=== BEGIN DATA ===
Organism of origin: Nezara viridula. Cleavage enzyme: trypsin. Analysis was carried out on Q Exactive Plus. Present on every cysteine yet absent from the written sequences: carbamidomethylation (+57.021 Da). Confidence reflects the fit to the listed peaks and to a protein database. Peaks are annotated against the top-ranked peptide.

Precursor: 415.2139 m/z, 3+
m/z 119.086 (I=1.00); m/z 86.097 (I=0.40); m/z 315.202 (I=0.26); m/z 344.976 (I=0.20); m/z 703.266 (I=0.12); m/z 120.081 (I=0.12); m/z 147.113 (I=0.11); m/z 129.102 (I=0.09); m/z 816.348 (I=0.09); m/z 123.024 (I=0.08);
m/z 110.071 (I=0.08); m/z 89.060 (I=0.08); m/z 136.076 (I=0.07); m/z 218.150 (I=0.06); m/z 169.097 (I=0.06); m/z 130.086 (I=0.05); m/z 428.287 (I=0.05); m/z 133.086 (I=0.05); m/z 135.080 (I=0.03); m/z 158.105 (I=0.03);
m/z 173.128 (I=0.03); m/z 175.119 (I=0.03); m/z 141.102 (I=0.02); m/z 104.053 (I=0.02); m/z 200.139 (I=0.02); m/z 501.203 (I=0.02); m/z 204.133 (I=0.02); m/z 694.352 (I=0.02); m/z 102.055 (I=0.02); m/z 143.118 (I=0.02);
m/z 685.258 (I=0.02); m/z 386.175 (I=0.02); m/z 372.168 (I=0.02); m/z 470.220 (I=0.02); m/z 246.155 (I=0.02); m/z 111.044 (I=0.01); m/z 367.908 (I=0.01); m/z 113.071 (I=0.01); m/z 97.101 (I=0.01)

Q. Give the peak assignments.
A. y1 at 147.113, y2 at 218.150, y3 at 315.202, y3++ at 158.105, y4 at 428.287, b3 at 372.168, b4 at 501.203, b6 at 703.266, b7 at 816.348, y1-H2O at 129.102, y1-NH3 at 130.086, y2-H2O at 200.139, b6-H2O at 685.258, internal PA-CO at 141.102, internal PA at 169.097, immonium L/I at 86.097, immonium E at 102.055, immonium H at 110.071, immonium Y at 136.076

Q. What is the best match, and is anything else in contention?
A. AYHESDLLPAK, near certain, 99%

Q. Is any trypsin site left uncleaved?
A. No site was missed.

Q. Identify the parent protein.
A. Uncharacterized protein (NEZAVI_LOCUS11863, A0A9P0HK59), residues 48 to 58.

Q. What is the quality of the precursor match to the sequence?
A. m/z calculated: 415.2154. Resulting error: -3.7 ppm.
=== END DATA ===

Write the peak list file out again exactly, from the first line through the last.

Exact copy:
Organism of origin: Nezara viridula. Cleavage enzyme: trypsin. Analysis was carried out on Q Exactive Plus. Present on every cysteine yet absent from the written sequences: carbamidomethylation (+57.021 Da). Confidence reflects the fit to the listed peaks and to a protein database. Peaks are annotated against the top-ranked peptide.

Precursor: 415.2139 m/z, 3+
m/z 119.086 (I=1.00); m/z 86.097 (I=0.40); m/z 315.202 (I=0.26); m/z 344.976 (I=0.20); m/z 703.266 (I=0.12); m/z 120.081 (I=0.12); m/z 147.113 (I=0.11); m/z 129.102 (I=0.09); m/z 816.348 (I=0.09); m/z 123.024 (I=0.08);
m/z 110.071 (I=0.08); m/z 89.060 (I=0.08); m/z 136.076 (I=0.07); m/z 218.150 (I=0.06); m/z 169.097 (I=0.06); m/z 130.086 (I=0.05); m/z 428.287 (I=0.05); m/z 133.086 (I=0.05); m/z 135.080 (I=0.03); m/z 158.105 (I=0.03);
m/z 173.128 (I=0.03); m/z 175.119 (I=0.03); m/z 141.102 (I=0.02); m/z 104.053 (I=0.02); m/z 200.139 (I=0.02); m/z 501.203 (I=0.02); m/z 204.133 (I=0.02); m/z 694.352 (I=0.02); m/z 102.055 (I=0.02); m/z 143.118 (I=0.02);
m/z 685.258 (I=0.02); m/z 386.175 (I=0.02); m/z 372.168 (I=0.02); m/z 470.220 (I=0.02); m/z 246.155 (I=0.02); m/z 111.044 (I=0.01); m/z 367.908 (I=0.01); m/z 113.071 (I=0.01); m/z 97.101 (I=0.01)

Q. Give the peak assignments.
A. y1 at 147.113, y2 at 218.150, y3 at 315.202, y3++ at 158.105, y4 at 428.287, b3 at 372.168, b4 at 501.203, b6 at 703.266, b7 at 816.348, y1-H2O at 129.102, y1-NH3 at 130.086, y2-H2O at 200.139, b6-H2O at 685.258, internal PA-CO at 141.102, internal PA at 169.097, immonium L/I at 86.097, immonium E at 102.055, immonium H at 110.071, immonium Y at 136.076

Q. What is the best match, and is anything else in contention?
A. AYHESDLLPAK, near certain, 99%

Q. Is any trypsin site left uncleaved?
A. No site was missed.

Q. Identify the parent protein.
A. Uncharacterized protein (NEZAVI_LOCUS11863, A0A9P0HK59), residues 48 to 58.

Q. What is the quality of the precursor match to the sequence?
A. m/z calculated: 415.2154. Resulting error: -3.7 ppm.